Ivan IV the Terrible

Ivan IV, the son of Vasily III, acceded to the throne, when he was only 3. When he was 16, he was crowned (1547). This made him superior to the rest of Russian gentry and equal to the West-European rulers. Ivan IV inherited the Monomakh Cap and other symbols of superior power. From that time on the Great Duke of Moscow was called Tzar.

Despite his despotic nature, Ivan the Terrible in fact strengthened the Russian state. Under his reign the new system of court proceedings was introduced, the first governing bodies were established and the Assembly of the Land (Zemsky Sobor), a representative body, was set up.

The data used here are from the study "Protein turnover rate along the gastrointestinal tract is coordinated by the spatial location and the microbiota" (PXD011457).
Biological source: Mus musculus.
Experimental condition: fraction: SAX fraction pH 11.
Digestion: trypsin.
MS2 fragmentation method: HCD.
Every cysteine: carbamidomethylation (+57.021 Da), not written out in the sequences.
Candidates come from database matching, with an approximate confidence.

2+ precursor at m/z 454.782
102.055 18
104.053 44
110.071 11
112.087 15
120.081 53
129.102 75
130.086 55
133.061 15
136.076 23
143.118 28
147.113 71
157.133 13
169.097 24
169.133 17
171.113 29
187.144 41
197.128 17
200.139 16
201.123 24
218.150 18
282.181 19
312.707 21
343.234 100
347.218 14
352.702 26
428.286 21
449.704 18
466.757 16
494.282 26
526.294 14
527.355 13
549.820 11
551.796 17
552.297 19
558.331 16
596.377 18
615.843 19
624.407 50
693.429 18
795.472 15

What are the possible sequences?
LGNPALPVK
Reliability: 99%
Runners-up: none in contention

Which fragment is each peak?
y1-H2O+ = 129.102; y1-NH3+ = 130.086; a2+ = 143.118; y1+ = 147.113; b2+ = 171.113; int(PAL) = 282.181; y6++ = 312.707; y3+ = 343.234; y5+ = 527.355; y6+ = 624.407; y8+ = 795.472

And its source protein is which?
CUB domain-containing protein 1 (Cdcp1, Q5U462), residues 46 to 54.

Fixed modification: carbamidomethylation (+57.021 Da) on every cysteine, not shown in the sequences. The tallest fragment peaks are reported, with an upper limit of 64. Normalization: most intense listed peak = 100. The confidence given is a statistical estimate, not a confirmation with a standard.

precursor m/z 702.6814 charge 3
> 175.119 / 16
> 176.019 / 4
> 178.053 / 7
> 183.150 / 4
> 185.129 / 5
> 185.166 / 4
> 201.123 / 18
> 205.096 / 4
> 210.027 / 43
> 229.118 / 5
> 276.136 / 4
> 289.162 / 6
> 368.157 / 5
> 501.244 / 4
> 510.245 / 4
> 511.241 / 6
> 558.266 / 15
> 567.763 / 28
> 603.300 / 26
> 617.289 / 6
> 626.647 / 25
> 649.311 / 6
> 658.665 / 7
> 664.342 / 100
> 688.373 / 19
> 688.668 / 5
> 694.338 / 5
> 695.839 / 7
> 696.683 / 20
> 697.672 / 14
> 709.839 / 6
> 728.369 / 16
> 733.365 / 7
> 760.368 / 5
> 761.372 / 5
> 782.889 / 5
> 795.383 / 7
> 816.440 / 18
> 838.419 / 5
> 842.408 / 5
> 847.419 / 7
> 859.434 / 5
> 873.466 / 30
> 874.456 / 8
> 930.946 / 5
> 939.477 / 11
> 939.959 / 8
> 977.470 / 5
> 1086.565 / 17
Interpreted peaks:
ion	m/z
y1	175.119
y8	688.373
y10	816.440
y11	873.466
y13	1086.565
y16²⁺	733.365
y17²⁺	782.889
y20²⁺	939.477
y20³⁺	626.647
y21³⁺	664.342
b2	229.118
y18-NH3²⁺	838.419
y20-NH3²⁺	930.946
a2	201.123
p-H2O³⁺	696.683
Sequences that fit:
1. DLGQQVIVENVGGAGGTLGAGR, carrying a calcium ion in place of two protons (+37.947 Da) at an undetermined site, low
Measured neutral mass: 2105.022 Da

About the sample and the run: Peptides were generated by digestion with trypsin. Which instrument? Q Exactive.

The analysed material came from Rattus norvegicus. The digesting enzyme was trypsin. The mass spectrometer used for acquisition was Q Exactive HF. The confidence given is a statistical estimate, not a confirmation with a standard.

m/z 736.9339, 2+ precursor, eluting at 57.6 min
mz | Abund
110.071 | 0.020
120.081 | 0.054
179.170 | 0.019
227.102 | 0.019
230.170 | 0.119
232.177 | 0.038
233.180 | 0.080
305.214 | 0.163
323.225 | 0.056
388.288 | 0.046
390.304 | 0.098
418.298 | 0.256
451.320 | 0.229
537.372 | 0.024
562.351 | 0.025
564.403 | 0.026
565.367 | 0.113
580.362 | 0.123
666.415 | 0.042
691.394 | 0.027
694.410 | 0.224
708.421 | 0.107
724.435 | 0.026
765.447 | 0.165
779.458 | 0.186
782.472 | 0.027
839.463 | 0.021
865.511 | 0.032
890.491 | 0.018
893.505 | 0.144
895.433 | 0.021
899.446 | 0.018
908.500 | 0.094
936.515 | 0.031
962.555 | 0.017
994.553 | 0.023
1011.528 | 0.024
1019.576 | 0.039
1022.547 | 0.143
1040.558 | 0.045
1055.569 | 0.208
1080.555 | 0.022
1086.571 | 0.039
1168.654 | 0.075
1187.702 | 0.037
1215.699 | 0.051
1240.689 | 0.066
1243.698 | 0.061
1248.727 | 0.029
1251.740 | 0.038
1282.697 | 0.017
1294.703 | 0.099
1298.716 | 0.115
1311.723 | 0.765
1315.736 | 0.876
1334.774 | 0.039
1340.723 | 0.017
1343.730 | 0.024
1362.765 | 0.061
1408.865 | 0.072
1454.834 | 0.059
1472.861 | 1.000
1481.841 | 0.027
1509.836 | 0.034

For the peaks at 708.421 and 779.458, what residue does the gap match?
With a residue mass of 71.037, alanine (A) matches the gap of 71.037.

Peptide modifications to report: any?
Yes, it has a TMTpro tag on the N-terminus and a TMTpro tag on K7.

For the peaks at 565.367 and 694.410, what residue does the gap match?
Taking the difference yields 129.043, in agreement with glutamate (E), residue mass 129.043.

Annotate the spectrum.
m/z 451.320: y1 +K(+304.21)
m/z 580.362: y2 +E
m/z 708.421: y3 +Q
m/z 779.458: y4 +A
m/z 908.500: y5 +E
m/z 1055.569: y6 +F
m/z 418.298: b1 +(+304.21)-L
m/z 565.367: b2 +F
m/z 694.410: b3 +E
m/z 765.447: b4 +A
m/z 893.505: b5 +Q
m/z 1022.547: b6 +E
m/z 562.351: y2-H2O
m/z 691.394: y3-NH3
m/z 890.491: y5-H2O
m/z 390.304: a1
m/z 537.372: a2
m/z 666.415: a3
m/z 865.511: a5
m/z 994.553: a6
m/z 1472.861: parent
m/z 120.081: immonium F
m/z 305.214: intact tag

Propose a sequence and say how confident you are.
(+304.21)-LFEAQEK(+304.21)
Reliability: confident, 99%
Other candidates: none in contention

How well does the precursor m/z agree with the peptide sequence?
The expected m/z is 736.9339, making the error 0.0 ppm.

Moscow tzardom was expanded after the conquest of Kazan (1552) and Astrakhan (1556) khanates. In 1585 Russian armies led by Yermak forced Kuchum, a Siberian khan, to accept Moscow’s superiority. Moscovite Rus became the centralized state and was named Russia.